on your desktop for a bigger view. Learn more about our city.

No menu items!

HomeGateway PlanCalifornia Coastal Commission hears about the Gateway Area Plan

California Coastal Commission hears about the Gateway Area Plan

Estimated reading time: 4 minutes

At some point in the approval process of the Gateway Area Plan, State law requires that the plan come to the California Coastal Commission for review. They will also be reviewing an update of Arcata’s Local Coastal Program (LCP) — the current plan dates from 1989. Yes, Arcata’s Local Coastal Plan is 34 years old. 

Just about half of the area of the Gateway area is located within the Coastal Zone. The Barrel district is entirely within the Coastal Zone. The Corridor and Neighborhood districts are each about half inside the Coastal Zone. The Hub district, other than a very small sliver, is outside of the Coastal Zone.

A disapproval or request for substantial modification by the Coastal Commission could throw a serious wrench into much of the Gateway designs and intentions. Or a delay in the approval could substantially impact the timeline for moving the Gateway Plan forward.

Among the many factors that the Coastal Commission and its staff looks at include the following. For more information, see Introduction to the Coastal Act.

  • Sea Level Rise issues, including SLR impacts on people, infrastructure, and economics;
  • Scenic and visual qualities of coastal areas, and consideration of water views as a resource of public importance;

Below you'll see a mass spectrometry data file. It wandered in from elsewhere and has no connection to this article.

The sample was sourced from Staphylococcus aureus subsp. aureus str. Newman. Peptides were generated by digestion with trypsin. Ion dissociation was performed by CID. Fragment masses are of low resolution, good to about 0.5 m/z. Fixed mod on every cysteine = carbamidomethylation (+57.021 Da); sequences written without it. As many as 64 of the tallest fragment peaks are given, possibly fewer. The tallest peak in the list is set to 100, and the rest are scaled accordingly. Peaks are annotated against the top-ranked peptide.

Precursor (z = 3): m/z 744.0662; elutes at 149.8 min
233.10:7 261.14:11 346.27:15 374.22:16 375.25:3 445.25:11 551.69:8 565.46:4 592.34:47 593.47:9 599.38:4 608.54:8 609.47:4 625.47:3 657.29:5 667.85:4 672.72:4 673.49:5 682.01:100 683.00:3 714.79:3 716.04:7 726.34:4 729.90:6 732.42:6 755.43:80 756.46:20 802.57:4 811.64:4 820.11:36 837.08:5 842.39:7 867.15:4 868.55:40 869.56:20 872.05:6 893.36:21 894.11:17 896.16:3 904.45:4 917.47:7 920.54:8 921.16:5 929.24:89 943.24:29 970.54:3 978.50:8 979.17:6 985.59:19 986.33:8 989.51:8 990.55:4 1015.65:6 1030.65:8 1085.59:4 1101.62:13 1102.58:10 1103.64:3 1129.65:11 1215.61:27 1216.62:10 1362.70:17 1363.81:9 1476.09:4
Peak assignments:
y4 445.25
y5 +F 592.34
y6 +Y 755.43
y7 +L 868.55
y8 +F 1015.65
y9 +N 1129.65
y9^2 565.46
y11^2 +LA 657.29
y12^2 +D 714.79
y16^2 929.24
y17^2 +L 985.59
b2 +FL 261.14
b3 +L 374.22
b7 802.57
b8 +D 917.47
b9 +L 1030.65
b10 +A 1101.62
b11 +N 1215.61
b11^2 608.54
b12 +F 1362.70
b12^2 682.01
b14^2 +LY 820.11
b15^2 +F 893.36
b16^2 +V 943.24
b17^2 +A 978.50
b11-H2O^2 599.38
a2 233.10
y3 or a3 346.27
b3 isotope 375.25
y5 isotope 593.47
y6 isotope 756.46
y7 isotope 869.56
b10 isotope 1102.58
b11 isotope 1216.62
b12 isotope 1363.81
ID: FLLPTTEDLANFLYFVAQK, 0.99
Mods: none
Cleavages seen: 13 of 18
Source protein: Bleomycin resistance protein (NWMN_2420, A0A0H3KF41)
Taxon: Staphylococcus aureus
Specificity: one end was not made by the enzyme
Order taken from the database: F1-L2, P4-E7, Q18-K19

• Overall climate change factors, including minimizing energy consumption and vehicle miles travelled;
  • Housing needs, including affordable housing;
  • Environmentally-sensitive areas, and impacts of development on those areas, including coastal water quality.


The California Coastal Commission conducted their monthly three-day meeting in Eureka in September, 2023. The meetings include a time for members of the public to speak on topics that are not on the agenda. Speakers can appear in person or by phone or Zoom, and are allotted two minutes.

Recognizing that the Coastal Commission would one day be seeing the Gateway Plan, and taking advantage of the Commission’s not-common visit to Humboldt County, I presented a brief introduction to the Gateway Area Plan at the Thursday, September 8, 2023, Coastal Commission meeting. 

In my presentation I specifically did not make any requests or suggestions. I simply wanted to acquaint the Commissioners with Arcata’s Gateway Area Plan.


To listen to the 2-minute presentation while you read and view the slides, start the audio player by pressing the Play button on the left.

California Coastal Commission meeting
Presentation of Arcata’s Gateway Area Plan

Thursday, September 7, 2023    General Public Comment

Good morning. I am Fred Weis with

In the months ahead, you will be seeing the Arcata Gateway Area Plan — a rezoning and redevelopment plan of about 64 city blocks. Half of this is within the Coastal Zone. There are single-family homes, apartments, and commercial and industrial uses there now.


Here is Eureka, Arcata, Samoa and Manila along the ocean. The Gateway Area is marked in red.


Arcata Bay, with the ponds of the Arcata Wastewater Treatment Plant at the edge of the Bay.


The Coastal Zone Boundary. The Gateway area is in red, above the downtown Arcata area, tinted white.


A little more than half of the Gateway Area is inside the Coastal Zone.


The red district, at the lower left, is completely within the Coastal Zone, with potential 7 story buildings and a build-out of 1,300 apartments.  Yellow and Brown districts are each about half in the Coastal Zone. Total Coastal Zone build-out is about 1,800 apartments.


Arcata’s current Local Coastal Plan is from 1989 — 34 years old. It’s being updated currently.


To learn more about Arcata’s Gateway Area Plan, you can come to

You can see where the Gateway Area Plan is relative to Arcata Bay on Samoa Boulevard west of K Street.

Thank you very much, and thank you for your service.


Would love your thoughts, please comment.x